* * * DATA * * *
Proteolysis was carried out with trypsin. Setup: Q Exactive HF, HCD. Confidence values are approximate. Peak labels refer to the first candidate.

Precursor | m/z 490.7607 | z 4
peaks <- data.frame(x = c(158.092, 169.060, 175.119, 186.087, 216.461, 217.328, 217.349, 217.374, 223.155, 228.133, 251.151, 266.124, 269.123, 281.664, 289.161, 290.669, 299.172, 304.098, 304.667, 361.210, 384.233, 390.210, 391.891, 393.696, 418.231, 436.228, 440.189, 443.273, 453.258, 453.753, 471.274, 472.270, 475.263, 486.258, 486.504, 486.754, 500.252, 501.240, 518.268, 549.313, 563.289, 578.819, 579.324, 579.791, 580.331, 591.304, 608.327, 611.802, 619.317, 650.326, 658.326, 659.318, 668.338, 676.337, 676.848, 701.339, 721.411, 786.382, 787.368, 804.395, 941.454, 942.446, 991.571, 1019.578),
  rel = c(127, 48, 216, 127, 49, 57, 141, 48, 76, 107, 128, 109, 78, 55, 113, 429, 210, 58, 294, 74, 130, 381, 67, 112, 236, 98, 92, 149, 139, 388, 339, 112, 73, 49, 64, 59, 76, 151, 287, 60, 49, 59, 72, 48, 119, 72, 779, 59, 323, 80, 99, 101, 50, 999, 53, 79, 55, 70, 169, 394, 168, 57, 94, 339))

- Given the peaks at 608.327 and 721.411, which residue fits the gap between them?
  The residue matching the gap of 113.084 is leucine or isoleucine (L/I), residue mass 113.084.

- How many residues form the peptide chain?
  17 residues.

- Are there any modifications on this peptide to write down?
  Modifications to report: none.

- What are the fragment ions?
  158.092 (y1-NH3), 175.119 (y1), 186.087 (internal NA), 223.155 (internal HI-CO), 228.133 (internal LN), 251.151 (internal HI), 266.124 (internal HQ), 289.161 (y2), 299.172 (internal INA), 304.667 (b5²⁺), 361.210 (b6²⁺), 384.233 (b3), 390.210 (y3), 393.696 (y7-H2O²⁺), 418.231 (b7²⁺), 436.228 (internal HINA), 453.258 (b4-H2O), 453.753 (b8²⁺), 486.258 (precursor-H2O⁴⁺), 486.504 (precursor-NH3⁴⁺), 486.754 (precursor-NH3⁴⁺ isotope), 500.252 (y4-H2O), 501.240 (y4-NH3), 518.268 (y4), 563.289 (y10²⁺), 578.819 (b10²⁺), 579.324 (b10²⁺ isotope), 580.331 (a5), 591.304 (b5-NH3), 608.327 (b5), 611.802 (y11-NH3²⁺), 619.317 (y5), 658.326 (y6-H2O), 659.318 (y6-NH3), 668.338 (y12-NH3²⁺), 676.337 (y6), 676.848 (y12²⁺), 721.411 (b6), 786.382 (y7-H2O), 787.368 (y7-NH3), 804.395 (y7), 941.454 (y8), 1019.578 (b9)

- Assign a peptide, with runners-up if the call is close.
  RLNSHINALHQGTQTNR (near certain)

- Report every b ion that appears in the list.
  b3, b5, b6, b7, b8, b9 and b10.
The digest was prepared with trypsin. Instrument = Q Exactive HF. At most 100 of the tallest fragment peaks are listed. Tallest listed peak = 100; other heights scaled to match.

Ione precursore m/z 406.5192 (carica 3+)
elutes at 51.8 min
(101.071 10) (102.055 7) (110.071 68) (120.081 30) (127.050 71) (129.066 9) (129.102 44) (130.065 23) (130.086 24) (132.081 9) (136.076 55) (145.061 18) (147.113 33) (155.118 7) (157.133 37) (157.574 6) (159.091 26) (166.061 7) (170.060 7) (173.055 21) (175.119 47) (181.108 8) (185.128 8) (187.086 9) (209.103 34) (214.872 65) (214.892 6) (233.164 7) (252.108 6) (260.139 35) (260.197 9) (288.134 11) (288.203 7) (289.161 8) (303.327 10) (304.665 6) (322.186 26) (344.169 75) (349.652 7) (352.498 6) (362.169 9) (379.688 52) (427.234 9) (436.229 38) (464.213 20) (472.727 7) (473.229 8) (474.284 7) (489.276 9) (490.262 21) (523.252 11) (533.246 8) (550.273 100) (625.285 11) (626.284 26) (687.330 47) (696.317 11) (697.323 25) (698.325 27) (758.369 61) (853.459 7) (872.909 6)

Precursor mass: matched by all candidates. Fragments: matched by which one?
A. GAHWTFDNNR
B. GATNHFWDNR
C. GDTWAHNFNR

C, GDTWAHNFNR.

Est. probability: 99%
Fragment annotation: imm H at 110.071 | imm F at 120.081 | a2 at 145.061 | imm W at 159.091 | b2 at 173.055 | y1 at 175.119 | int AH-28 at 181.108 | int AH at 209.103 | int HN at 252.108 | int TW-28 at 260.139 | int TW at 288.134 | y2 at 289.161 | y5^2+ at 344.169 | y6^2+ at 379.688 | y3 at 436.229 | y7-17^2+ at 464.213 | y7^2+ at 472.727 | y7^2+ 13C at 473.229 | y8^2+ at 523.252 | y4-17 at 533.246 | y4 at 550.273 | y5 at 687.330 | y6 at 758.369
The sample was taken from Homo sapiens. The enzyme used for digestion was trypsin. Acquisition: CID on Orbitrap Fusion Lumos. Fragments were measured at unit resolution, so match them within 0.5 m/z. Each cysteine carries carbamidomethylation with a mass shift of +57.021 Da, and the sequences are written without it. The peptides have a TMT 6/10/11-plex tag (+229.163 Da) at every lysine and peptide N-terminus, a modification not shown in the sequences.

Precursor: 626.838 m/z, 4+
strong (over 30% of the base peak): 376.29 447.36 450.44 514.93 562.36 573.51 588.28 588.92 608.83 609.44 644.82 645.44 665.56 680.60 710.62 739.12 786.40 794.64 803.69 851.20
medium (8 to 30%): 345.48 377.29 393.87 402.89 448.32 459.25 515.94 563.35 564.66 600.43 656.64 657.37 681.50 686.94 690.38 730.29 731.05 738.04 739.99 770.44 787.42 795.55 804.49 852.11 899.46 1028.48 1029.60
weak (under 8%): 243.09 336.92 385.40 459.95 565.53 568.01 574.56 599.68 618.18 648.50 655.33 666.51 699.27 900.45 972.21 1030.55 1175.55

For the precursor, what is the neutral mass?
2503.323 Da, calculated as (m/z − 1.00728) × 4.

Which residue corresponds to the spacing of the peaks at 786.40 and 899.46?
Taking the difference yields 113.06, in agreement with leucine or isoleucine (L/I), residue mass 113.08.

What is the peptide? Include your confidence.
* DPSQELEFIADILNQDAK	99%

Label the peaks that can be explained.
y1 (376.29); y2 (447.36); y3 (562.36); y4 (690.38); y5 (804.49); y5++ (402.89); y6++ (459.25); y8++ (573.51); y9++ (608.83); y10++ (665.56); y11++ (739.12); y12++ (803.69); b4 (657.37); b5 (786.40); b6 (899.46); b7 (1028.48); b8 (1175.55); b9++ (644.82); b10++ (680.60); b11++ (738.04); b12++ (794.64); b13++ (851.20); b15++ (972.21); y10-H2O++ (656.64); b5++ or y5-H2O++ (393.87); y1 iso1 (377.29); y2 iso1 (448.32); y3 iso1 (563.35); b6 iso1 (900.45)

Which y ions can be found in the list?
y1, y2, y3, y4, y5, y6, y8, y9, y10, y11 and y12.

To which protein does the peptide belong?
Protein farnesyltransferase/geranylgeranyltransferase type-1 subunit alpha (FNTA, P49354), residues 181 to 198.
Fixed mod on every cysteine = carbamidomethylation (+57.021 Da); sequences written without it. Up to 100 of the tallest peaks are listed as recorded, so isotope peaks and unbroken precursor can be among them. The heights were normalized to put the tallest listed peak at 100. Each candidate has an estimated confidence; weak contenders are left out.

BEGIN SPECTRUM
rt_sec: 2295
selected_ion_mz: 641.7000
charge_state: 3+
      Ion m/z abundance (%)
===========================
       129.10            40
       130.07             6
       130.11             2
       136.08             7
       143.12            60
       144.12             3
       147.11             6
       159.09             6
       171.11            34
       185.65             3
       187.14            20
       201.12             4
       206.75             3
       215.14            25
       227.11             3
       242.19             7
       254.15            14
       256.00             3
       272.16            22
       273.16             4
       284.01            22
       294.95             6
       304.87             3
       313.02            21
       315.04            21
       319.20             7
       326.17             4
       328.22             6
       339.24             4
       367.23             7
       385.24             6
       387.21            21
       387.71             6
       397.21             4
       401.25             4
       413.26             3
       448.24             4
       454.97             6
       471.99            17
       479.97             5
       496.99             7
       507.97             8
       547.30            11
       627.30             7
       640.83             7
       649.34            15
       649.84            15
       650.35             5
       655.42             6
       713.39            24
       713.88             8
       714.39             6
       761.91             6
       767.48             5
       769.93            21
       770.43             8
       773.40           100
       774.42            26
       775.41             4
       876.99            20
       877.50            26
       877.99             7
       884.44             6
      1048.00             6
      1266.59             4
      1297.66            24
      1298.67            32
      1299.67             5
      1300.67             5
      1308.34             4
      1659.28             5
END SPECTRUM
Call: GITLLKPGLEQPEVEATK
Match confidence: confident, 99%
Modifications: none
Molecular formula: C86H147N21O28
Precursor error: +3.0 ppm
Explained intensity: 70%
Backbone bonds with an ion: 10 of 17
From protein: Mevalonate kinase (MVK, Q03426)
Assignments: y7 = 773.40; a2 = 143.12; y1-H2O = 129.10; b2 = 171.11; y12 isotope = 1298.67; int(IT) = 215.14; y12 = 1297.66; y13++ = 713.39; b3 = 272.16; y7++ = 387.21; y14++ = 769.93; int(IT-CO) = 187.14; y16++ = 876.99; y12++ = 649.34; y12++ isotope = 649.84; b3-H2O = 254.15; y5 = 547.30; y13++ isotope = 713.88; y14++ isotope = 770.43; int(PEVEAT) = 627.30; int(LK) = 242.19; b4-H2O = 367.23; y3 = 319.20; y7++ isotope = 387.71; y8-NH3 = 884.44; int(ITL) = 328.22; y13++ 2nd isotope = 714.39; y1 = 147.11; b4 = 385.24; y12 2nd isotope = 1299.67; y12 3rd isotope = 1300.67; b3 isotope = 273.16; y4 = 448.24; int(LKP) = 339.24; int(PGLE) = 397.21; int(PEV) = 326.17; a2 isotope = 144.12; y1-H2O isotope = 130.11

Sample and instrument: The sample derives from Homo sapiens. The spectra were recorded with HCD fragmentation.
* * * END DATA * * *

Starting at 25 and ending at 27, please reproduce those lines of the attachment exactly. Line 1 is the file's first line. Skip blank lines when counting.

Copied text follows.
C, GDTWAHNFNR.

Est. probability: 99%
Fragment annotation: imm H at 110.071 | imm F at 120.081 | a2 at 145.061 | imm W at 159.091 | b2 at 173.055 | y1 at 175.119 | int AH-28 at 181.108 | int AH at 209.103 | int HN at 252.108 | int TW-28 at 260.139 | int TW at 288.134 | y2 at 289.161 | y5^2+ at 344.169 | y6^2+ at 379.688 | y3 at 436.229 | y7-17^2+ at 464.213 | y7^2+ at 472.727 | y7^2+ 13C at 473.229 | y8^2+ at 523.252 | y4-17 at 533.246 | y4 at 550.273 | y5 at 687.330 | y6 at 758.369